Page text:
Coordinated by Aurelian GIUGĂL


Revisiting International and Regional Responses to the War in Syria with a Special Emphasis on Turkish Approach




Asst. Prof. Dr., Political Science and International Relations, Turgut Özal University


Mehmet Turan ŞAHİN


Department of Politics, University of Vienna


Abstract: The on-going war in Syria has become the hot topic in the Middle East, as well as for the United Nations. Both regional and international actors showed their own political perspective, from the beginning. This paper scrutinizes how the aforementioned responses interacted and how the actors are politically positioned. By revisiting the responses of the main actors, it aims to portray the whole case. In elaborating the responses, special emphasis is given to Turkish approach which is of significant importance. As the case has a sui generis complexity, the local, regional and international dimension of the problem is analysed to clarify the picture. The paper indicates that the response of the international community underwent a change which is paradoxically both the reason and the result. 


Keywords: Arab Awakening, Responsibility to Protect, Syria, Turkey, United Nations. 





The Arab Awakening which was a series of anti-government protests, uprisings and armed rebellions, started in Tunisia at the end of 2010 and spread across the Middle East in early 2011. At the beginning there was a very great hope that finally democracy would arrive to the Arab World en masse. However by the end of 2014, events did not yield the expected results. The great expectation that the Arab Spring would finally bring long-waited democracy to the Arab region was not materialized. A coup d’état had taken place in Egypt on 3 July 2013 and then incumbent President Mohamed Morsi was removed from the power. Egypt now has a new president, Abdel Fattah el-Sisi, who was the military leader of the coup. Libya has never become stable ever since the overthrow of its ruler, Muammar Gaddafi. There is very little expectation for a change in Saudi Arabia. Yemen has not become a stable place. The only hope is still in Tunisia where events started. However, the most dramatic and bloody events have taken place in Syria.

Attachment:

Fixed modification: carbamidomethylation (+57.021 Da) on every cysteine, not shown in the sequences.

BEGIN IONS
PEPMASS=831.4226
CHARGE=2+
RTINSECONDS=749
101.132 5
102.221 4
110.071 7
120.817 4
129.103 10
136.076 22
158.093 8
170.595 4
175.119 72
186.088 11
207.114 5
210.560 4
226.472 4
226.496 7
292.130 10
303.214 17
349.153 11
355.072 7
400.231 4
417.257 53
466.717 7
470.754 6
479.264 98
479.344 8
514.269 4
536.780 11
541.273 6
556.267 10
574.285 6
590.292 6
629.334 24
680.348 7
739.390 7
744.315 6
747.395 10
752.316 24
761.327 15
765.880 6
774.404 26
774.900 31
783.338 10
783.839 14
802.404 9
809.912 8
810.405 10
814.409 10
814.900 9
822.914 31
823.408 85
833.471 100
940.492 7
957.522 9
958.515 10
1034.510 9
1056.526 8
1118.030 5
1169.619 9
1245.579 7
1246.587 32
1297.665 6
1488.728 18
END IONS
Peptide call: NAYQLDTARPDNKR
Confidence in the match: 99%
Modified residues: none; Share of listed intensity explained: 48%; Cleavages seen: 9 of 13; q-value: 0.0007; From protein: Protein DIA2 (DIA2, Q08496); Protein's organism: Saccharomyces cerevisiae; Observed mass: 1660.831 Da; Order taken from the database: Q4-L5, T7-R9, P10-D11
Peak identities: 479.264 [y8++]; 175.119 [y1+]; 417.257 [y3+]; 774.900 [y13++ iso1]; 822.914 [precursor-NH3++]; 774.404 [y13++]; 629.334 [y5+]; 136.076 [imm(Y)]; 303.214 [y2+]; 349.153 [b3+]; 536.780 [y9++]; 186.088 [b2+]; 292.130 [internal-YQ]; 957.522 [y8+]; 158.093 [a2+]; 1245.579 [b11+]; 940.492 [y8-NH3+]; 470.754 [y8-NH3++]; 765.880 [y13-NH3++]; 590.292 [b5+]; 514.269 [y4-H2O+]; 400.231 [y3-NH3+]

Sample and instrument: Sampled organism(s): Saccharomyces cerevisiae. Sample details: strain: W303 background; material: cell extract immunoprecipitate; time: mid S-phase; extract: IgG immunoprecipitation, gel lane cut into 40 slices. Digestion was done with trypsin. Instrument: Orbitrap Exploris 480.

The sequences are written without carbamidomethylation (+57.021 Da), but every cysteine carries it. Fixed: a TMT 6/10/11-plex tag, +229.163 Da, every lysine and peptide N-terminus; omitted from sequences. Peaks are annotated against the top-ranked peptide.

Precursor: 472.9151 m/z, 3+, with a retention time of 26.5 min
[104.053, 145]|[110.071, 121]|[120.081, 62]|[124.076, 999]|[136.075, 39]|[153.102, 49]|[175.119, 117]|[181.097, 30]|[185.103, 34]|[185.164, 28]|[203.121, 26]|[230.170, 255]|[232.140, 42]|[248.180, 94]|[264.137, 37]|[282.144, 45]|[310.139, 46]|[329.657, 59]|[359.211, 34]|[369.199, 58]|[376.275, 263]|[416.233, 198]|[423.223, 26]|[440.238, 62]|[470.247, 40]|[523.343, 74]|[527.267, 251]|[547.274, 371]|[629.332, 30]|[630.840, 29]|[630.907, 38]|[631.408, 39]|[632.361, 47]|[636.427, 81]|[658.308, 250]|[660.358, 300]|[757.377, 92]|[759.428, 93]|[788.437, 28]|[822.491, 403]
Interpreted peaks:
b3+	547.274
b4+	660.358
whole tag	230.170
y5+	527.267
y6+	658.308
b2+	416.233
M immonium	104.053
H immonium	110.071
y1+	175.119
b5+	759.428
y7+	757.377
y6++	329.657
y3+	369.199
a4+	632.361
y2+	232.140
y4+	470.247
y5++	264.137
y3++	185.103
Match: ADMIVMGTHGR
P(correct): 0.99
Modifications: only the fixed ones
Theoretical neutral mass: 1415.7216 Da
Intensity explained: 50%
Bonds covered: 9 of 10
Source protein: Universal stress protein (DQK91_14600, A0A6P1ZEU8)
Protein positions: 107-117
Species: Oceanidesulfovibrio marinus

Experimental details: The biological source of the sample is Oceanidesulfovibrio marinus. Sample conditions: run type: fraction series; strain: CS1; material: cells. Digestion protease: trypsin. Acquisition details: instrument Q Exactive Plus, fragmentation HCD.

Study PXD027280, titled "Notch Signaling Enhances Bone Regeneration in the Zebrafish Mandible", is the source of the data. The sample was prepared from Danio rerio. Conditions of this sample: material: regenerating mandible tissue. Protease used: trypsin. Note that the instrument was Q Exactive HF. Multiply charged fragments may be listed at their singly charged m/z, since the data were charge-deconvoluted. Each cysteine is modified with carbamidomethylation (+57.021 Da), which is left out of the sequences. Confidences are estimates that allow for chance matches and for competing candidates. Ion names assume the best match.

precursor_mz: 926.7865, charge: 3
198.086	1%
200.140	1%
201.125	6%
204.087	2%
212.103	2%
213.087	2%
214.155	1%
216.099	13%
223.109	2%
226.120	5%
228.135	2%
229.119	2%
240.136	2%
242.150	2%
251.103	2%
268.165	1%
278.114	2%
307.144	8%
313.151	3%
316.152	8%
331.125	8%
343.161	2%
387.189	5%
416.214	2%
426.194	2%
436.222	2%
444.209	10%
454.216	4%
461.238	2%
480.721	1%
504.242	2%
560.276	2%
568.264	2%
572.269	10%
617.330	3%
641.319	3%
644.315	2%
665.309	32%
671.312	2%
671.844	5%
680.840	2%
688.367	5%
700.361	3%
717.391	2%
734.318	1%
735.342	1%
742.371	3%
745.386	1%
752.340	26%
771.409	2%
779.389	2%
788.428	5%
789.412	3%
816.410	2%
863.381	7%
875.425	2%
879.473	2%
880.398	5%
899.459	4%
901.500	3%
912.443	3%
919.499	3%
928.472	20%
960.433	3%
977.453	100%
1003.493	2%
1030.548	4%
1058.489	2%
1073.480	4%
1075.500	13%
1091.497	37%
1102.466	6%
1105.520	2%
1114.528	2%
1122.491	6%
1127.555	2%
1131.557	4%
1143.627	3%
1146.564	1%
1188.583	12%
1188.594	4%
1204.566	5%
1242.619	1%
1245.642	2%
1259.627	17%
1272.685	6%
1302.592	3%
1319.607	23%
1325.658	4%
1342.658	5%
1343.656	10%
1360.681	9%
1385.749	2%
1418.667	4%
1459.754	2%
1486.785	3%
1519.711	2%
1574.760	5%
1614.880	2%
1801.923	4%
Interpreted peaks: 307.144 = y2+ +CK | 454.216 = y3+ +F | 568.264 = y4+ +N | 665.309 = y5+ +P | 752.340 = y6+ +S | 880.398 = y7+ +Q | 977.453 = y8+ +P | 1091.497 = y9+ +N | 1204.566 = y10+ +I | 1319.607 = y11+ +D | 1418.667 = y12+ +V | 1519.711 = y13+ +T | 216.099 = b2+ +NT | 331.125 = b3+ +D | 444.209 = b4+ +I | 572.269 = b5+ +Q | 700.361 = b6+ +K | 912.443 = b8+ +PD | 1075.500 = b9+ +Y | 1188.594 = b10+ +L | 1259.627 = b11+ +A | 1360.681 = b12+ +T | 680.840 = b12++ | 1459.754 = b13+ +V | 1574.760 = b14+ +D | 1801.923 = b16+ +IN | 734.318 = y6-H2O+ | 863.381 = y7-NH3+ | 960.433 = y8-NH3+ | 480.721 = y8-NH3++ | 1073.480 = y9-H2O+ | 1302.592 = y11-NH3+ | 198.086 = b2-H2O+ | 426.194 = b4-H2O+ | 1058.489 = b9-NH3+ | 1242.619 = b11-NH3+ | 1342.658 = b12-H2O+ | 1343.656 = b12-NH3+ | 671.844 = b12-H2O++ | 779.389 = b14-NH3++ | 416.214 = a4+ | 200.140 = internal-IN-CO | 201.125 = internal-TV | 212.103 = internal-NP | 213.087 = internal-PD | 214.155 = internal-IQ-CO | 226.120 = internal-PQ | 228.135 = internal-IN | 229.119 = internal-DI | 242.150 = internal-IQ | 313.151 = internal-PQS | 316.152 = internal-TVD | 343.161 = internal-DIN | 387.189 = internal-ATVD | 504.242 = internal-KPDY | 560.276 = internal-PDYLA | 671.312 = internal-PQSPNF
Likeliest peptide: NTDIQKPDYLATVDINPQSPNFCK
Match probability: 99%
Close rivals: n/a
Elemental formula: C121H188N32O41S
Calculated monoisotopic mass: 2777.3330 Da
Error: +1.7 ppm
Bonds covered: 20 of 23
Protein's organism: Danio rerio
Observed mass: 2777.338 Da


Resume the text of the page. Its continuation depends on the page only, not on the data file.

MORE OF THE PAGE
The conflict in Syria started in March 2011 following a series of peaceful demonstrations that took place in some cities across the country. The response of the Assad regime was very brutal towards these demonstrations. So clashes started between the government forces and the opposition. Even though there are many humanitarian conflicts throughout the world, the conflict in Syria dwarfs other hot spots like Iraq, Yemen, South Sudan, Central African Republic etc… It is told by the end of 2014; more than 200.000 people lost their lives in the ensuing clashes up to 5 million children need emergency help. The tragedy is that the conflict’s size, duration and complexity hinder UN’s ability to raise money to help and alleviate the problem. Moreover, the world community has almost lost its interest for the conflict in Syria. For instance[i], the money raised for the Typhoon Haiyan in the Philippines in 2013 was much more than the total money rose for the entire Syrian civil war. It is claimed that man-made disasters attract less attention than natural disasters and the conflict in Syria is a man-made disaster.